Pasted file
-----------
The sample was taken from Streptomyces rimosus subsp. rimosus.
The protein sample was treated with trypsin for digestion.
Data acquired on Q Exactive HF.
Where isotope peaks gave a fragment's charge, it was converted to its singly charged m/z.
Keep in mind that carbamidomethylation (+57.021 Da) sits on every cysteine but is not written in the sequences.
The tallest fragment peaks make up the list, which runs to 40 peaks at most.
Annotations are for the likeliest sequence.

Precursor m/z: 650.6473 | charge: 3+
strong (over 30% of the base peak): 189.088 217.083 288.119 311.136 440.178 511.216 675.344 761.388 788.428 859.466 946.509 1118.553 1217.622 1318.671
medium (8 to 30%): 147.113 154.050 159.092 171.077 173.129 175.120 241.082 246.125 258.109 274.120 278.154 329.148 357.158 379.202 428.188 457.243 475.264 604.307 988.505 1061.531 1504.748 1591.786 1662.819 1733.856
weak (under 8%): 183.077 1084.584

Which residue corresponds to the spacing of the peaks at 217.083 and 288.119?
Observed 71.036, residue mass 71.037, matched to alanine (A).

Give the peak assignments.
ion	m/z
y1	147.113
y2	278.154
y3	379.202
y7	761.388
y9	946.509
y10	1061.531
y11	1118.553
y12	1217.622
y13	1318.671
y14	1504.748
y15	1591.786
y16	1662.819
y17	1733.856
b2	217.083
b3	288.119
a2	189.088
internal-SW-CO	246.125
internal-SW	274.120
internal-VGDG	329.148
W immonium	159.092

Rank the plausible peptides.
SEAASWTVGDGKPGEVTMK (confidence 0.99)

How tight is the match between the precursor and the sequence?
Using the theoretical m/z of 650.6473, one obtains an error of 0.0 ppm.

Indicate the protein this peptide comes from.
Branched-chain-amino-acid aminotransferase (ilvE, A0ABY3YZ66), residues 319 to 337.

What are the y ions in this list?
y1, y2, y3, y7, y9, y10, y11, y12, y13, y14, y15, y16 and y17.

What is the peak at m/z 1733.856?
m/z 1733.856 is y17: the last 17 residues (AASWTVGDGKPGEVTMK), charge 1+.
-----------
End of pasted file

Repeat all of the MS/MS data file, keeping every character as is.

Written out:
The sample was taken from Streptomyces rimosus subsp. rimosus.
The protein sample was treated with trypsin for digestion.
Data acquired on Q Exactive HF.
Where isotope peaks gave a fragment's charge, it was converted to its singly charged m/z.
Keep in mind that carbamidomethylation (+57.021 Da) sits on every cysteine but is not written in the sequences.
The tallest fragment peaks make up the list, which runs to 40 peaks at most.
Annotations are for the likeliest sequence.

Precursor m/z: 650.6473 | charge: 3+
strong (over 30% of the base peak): 189.088 217.083 288.119 311.136 440.178 511.216 675.344 761.388 788.428 859.466 946.509 1118.553 1217.622 1318.671
medium (8 to 30%): 147.113 154.050 159.092 171.077 173.129 175.120 241.082 246.125 258.109 274.120 278.154 329.148 357.158 379.202 428.188 457.243 475.264 604.307 988.505 1061.531 1504.748 1591.786 1662.819 1733.856
weak (under 8%): 183.077 1084.584

Which residue corresponds to the spacing of the peaks at 217.083 and 288.119?
Observed 71.036, residue mass 71.037, matched to alanine (A).

Give the peak assignments.
ion	m/z
y1	147.113
y2	278.154
y3	379.202
y7	761.388
y9	946.509
y10	1061.531
y11	1118.553
y12	1217.622
y13	1318.671
y14	1504.748
y15	1591.786
y16	1662.819
y17	1733.856
b2	217.083
b3	288.119
a2	189.088
internal-SW-CO	246.125
internal-SW	274.120
internal-VGDG	329.148
W immonium	159.092

Rank the plausible peptides.
SEAASWTVGDGKPGEVTMK (confidence 0.99)

How tight is the match between the precursor and the sequence?
Using the theoretical m/z of 650.6473, one obtains an error of 0.0 ppm.

Indicate the protein this peptide comes from.
Branched-chain-amino-acid aminotransferase (ilvE, A0ABY3YZ66), residues 319 to 337.

What are the y ions in this list?
y1, y2, y3, y7, y9, y10, y11, y12, y13, y14, y15, y16 and y17.

What is the peak at m/z 1733.856?
m/z 1733.856 is y17: the last 17 residues (AASWTVGDGKPGEVTMK), charge 1+.